and say to the House,
as I have said
to those who have joined
the government,
I have nothing to offer
but blood, toil, tears
and sweat.
We have before us an ordeal
of the most grievous kind.
We have before us
many, many long months
of struggle and of suffering.
You ask, "What is our policy?"
I say it is to wage war
by sea, land and air
with all our might
and with all the strength
that God can give us.
To wage war
against a monstrous tyranny
never surpassed in the dark
and lamentable catalogue
of human crime.
That is our policy.
Oh, you ask, uh,
"What is our aim?"
I can answer in one word.
Victory at all costs.
in spite of all terror.
Victory, however long
and-and hard the road may be.
For without victory,
there can be no survival.
What's he doing?
We have to start somewhere.
"Our policy is to wage war.
"At all costs.
No survival. "
Good God, he's incapable
of even pronouncing
the word "peace,"
let alone entering
into negotiations.
Awful, the thought
that I shall never see
my country at peace again.
I have cancer.
Oh, Neville.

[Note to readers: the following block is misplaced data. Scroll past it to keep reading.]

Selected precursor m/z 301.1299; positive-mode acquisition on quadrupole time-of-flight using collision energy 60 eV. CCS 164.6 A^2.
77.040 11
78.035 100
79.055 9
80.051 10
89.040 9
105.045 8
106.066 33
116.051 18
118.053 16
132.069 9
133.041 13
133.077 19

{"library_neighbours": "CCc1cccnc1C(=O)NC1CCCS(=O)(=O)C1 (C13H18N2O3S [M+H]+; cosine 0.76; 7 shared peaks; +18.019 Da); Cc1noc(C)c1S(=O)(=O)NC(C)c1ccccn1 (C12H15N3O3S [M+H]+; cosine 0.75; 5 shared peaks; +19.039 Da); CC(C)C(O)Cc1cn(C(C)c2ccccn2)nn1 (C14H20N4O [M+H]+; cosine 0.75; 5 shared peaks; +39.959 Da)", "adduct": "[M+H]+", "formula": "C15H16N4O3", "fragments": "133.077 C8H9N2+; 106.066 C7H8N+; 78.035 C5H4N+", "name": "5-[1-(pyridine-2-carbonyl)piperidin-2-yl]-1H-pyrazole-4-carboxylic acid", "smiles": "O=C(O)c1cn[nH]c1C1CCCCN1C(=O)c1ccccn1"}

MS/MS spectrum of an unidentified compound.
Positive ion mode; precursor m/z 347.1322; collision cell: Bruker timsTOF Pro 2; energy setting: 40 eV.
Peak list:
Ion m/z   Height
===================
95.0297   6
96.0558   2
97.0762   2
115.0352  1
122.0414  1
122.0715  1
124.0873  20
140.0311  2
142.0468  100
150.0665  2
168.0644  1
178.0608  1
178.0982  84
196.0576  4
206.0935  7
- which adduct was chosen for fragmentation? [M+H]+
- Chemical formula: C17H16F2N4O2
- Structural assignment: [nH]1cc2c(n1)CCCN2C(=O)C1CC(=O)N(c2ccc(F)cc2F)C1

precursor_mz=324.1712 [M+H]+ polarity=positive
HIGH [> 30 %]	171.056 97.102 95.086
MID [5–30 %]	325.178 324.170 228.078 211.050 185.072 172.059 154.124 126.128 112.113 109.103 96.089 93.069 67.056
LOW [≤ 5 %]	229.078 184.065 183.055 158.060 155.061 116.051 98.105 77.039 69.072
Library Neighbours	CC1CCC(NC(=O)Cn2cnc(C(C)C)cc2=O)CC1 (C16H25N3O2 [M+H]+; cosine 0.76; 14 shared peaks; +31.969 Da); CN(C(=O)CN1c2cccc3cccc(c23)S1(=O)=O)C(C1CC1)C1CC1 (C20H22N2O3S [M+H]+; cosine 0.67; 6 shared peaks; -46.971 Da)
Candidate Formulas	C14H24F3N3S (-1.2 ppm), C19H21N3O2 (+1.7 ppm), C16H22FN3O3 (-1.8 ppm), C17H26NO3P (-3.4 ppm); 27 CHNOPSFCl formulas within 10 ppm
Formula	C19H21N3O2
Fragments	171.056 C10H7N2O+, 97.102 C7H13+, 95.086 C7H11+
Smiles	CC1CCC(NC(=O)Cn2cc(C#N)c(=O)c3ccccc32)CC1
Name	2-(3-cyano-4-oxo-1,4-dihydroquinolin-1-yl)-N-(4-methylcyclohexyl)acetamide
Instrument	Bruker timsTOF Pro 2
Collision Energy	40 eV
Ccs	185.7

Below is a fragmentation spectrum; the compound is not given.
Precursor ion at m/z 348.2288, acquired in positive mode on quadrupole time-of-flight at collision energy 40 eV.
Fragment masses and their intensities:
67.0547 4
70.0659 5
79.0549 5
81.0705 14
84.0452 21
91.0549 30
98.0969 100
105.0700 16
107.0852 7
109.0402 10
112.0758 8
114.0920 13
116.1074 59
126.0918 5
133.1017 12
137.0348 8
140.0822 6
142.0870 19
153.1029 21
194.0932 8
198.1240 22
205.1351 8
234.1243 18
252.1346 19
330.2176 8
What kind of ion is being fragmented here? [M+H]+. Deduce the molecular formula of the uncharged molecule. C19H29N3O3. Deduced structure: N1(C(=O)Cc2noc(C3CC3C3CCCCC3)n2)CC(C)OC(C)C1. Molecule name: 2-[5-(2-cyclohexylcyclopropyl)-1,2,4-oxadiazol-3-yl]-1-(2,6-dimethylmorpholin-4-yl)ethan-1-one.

Uh, Winston must be removed
from office.
If we can get him to declare
that he refuses
to even consider peace
negotiations with Germany,
you and I would perhaps
have clear grounds to resign.
That would force a vote
of no confidence.
The party
couldn't countenance that.
You're the chairman,
for heaven's sake.
He'd be finished.
And you would agree
to be prime minister.
with Winston out of the way,
who can say?
But the important thing,
is that your policies
would be back on the table.
Peace and the protection
of our nation.
On record.
I beg your pardon.
He must declare, on record,
his refusal to engage
in peace talks.
We must have it in writing.
Thank you.
- Miss Layton.
- Morning.
Follow me.
Thank you, sir.
Thank you, ma'am.
What goes on down here?